- Oct. 1, 2012 - RENO, Nev. --
ElectraTherm, a leader in small-scale, distributed power generation from waste heat, was awarded Phases II and III of its Department of Energy (DOE) grant to demonstrate its Waste Heat-to-Power (WHP) technology using co-produced fluids. The government grant helps accelerate the development of ElectraTherm’
s technology through a geothermal demonstration site at Florida Canyon Mine in Imlay, Nevada.
ElectraTherm was awarded Phase I of the $982,000 grant from the DOE in 2010 to research and develop an optimized solution for power generation using geothermal and co-produced fluid. Following successful R&D, the DOE awarded Phases II and III to manufacture and commission a newly developed Green Machine with a cleanable heat exchanger, an increased power output of 75kWe and a fully-containerized solution for ease of transportation and installation. The unit has been built and is currently undergoing testing at ElectraTherm. It will be installed at Florida Canyon Mine in the coming months.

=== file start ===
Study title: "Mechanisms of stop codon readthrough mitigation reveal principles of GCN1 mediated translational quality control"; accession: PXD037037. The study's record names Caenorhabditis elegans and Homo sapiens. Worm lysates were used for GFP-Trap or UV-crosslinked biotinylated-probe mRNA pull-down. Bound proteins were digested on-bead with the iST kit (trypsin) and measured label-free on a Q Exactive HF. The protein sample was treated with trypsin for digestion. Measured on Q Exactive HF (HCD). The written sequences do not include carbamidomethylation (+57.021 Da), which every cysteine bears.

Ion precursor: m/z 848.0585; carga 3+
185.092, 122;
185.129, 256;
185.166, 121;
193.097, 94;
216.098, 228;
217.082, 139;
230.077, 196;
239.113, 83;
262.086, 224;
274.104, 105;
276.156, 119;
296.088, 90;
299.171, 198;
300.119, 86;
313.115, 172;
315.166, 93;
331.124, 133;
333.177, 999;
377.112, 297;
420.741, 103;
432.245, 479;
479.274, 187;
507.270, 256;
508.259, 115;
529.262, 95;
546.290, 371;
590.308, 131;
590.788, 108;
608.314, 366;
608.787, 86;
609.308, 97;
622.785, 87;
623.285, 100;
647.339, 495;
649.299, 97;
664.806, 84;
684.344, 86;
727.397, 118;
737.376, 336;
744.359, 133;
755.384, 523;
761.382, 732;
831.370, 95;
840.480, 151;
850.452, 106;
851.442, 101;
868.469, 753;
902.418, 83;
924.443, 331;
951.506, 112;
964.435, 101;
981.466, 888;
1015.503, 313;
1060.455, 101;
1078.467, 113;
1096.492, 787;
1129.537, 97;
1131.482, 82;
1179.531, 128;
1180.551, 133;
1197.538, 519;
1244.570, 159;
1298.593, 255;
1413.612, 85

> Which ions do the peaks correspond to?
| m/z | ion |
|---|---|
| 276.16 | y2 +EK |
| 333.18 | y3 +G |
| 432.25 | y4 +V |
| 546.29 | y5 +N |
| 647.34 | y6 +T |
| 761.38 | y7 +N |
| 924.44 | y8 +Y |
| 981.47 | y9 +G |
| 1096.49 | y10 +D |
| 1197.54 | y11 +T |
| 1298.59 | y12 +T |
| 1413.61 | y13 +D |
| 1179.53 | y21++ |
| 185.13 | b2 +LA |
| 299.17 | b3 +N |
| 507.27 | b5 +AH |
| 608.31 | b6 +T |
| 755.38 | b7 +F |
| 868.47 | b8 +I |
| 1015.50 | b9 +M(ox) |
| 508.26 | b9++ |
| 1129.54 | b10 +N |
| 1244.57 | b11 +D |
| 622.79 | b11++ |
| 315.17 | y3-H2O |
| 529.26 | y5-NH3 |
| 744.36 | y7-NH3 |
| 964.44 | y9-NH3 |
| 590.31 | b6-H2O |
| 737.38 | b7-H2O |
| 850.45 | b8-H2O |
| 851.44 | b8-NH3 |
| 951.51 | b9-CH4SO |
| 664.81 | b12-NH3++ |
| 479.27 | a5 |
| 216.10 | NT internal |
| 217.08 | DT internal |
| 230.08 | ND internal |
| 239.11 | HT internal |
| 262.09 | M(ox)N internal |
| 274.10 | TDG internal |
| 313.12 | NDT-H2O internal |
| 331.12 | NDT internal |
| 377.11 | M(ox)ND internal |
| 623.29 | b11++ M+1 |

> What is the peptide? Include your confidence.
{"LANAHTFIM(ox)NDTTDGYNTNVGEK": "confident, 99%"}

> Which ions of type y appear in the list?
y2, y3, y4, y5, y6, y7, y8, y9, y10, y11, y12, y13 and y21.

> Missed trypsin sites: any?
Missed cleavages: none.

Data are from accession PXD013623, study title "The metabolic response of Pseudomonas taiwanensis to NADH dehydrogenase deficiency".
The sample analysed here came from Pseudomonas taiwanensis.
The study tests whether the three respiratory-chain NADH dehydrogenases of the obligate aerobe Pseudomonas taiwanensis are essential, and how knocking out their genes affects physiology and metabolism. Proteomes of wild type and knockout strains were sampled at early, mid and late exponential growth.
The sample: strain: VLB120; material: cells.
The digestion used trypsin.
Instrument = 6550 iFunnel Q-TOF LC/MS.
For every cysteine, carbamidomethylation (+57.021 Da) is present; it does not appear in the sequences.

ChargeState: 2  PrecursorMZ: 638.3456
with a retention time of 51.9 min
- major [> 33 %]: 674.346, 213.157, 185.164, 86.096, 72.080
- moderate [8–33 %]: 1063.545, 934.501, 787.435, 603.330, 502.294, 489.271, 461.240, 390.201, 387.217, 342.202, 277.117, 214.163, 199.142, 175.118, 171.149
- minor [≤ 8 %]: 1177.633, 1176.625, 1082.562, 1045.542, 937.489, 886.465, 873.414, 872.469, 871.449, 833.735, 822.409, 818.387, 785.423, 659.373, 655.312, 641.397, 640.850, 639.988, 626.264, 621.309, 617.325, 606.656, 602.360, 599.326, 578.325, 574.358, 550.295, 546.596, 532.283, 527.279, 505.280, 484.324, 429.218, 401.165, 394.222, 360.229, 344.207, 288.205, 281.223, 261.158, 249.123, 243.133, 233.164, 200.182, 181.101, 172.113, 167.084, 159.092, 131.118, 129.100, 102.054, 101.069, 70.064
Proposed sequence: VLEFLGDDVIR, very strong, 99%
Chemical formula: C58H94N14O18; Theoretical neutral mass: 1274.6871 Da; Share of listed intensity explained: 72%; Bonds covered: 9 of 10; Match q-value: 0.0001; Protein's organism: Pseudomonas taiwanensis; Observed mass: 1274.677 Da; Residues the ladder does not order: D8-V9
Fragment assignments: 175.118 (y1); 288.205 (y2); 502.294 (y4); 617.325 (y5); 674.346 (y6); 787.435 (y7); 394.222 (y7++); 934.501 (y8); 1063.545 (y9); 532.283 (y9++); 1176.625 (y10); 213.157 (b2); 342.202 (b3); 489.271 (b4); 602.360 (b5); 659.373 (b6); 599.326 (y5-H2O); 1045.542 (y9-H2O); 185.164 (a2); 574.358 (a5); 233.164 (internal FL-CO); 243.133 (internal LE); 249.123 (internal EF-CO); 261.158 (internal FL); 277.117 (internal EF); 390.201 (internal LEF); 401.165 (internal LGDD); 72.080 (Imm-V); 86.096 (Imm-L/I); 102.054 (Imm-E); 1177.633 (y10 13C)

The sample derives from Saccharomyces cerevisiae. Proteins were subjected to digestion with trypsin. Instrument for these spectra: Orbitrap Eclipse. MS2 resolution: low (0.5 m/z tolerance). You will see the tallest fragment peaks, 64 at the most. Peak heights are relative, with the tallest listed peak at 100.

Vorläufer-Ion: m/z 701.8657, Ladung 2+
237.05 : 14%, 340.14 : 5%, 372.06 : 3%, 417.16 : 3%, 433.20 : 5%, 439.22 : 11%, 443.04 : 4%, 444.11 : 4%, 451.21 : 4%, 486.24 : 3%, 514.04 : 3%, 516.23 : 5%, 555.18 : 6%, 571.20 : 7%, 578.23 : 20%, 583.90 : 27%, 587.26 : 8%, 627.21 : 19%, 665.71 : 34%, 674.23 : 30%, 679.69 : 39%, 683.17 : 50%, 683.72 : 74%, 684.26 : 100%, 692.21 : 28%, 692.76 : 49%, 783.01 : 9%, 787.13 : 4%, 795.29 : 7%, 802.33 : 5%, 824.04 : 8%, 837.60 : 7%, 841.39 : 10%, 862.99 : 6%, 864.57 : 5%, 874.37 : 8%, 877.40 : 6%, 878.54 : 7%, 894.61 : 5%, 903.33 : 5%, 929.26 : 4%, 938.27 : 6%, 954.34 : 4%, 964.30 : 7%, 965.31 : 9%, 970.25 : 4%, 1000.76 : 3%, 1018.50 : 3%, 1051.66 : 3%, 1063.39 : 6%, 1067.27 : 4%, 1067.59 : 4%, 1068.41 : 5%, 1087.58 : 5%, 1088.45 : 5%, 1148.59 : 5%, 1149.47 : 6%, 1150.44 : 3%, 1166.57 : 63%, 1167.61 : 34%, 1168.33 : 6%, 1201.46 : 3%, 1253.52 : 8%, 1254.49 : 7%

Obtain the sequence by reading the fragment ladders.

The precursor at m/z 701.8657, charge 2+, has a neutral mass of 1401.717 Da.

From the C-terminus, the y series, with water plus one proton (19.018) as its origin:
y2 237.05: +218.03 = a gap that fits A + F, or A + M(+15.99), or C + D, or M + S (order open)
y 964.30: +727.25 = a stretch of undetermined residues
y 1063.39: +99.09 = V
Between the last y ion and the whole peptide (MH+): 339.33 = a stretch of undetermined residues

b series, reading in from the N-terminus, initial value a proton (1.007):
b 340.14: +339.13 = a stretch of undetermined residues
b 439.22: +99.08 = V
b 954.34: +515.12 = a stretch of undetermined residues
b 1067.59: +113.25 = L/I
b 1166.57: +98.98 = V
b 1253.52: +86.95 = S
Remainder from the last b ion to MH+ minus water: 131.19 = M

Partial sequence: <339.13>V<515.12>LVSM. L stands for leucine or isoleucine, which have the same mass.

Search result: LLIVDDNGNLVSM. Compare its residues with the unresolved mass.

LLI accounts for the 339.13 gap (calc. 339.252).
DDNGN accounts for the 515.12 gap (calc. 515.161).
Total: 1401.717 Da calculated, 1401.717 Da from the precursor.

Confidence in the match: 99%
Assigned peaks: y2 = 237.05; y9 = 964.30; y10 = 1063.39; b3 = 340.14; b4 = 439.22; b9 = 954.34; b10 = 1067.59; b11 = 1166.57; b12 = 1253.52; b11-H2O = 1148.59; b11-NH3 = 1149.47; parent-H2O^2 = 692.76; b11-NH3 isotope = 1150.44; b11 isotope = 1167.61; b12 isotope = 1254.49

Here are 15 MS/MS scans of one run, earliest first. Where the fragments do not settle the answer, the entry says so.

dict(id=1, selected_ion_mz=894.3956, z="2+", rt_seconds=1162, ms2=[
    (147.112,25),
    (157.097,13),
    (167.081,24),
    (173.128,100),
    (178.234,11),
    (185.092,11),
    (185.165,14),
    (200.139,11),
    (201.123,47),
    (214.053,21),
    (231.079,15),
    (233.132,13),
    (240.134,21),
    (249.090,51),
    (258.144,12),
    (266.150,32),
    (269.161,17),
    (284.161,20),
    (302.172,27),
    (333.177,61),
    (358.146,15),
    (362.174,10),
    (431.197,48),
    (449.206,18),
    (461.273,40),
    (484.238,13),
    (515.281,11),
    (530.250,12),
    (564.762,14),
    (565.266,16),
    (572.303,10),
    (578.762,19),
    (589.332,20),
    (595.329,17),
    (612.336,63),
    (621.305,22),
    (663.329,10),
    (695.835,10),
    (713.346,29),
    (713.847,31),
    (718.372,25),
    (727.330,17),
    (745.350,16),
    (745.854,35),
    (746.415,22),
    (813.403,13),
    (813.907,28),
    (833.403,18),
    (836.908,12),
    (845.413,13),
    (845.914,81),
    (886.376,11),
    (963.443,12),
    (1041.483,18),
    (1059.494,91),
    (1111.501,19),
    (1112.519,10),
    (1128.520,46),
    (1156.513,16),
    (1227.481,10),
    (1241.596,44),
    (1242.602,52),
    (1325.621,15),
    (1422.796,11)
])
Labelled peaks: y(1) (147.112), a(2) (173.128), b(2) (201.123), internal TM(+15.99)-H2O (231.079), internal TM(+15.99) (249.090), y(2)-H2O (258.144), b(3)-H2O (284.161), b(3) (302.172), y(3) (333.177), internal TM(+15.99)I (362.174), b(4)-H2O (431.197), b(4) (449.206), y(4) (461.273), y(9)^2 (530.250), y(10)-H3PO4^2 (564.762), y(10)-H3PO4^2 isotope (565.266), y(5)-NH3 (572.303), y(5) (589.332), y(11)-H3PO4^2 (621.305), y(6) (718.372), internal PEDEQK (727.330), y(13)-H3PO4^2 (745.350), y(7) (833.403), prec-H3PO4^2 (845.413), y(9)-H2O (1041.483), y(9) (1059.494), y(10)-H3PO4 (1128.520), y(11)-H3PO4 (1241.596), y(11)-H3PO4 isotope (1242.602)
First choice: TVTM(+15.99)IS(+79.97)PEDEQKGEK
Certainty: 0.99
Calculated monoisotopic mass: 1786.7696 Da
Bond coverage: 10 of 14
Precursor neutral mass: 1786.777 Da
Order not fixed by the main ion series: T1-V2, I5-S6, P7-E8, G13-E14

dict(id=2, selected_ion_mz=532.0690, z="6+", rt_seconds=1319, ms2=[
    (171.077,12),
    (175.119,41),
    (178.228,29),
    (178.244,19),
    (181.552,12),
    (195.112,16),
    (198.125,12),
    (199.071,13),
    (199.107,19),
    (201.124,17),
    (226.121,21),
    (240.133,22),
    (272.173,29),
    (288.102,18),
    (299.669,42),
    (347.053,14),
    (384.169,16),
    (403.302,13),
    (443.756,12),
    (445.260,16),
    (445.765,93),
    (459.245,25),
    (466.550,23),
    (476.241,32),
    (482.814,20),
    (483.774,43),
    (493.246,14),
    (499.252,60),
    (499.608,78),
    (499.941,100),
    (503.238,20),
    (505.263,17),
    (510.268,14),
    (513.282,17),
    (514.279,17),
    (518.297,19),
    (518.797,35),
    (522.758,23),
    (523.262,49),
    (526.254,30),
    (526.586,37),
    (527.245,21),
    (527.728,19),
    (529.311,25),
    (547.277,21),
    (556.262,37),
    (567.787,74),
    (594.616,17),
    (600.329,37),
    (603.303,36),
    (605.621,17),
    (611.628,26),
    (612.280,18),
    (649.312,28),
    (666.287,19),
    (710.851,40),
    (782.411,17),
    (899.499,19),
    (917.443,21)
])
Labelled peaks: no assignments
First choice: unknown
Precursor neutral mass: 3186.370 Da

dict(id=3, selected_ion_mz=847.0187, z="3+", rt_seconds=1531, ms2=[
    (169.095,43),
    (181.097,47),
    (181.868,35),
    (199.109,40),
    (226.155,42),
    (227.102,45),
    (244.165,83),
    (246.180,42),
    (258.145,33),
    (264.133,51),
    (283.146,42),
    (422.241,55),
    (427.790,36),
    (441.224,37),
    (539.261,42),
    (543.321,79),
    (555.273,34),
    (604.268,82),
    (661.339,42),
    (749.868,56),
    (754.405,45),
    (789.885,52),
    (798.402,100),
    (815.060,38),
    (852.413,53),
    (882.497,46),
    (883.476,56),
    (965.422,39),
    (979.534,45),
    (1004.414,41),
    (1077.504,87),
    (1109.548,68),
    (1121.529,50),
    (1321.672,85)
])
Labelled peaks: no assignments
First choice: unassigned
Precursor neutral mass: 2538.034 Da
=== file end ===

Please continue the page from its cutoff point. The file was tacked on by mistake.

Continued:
s Green Machine generates fuel-free, emission-free power from waste heat, utilizing Organic Rankine Cycle (ORC) and proprietary technologies. ElectraTherm’
s WHP technology converts many sources of low temperature heat (reciprocating engine waste heat, geothermal/co-
produced fluids, biomass, process heat, solar thermal, etc.) into power.
“Low temperature geothermal brine is considered a nuisance in mining, and oil & gas operations today. ElectraTherm’
s Green Machine can tap into those existing resources to produce fuel-free, emission-free power,” said John Fox, CEO of ElectraTherm. “In Phases II and III of the DOE opportunity, ElectraTherm will commission a Green Machine customized for geothermal applications, designed in a shipping container for optimal plug-and-play installation. An increased power output of 75kWe ensures maximum utilization of the geothermal resource available at Florida Canyon.”
The National Renewable Energy Laboratory (NREL) states that there are more than 80,000 active oil & gas wells in the United States producing co-produced fluids between 176-257°F. Using co-produced water to operate Green Machines would offset pumping parasitics for the operators, increase the life of marginal well fields and decrease the carbon footprint of the field.